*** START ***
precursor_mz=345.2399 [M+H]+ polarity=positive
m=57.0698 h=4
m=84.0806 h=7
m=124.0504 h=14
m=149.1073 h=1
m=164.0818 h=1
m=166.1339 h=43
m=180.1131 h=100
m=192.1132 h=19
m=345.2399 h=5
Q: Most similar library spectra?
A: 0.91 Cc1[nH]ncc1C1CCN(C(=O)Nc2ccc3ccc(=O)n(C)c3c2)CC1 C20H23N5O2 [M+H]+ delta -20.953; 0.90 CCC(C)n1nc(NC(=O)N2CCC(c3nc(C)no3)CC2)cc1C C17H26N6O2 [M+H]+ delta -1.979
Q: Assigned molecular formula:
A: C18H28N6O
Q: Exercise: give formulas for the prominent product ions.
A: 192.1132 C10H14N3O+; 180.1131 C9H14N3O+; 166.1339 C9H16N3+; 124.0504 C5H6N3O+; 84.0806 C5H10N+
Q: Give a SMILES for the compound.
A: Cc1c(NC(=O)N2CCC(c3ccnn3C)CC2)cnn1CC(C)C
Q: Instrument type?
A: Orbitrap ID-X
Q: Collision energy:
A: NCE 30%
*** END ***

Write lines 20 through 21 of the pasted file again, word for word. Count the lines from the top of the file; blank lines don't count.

A: Orbitrap ID-X
Q: Collision energy: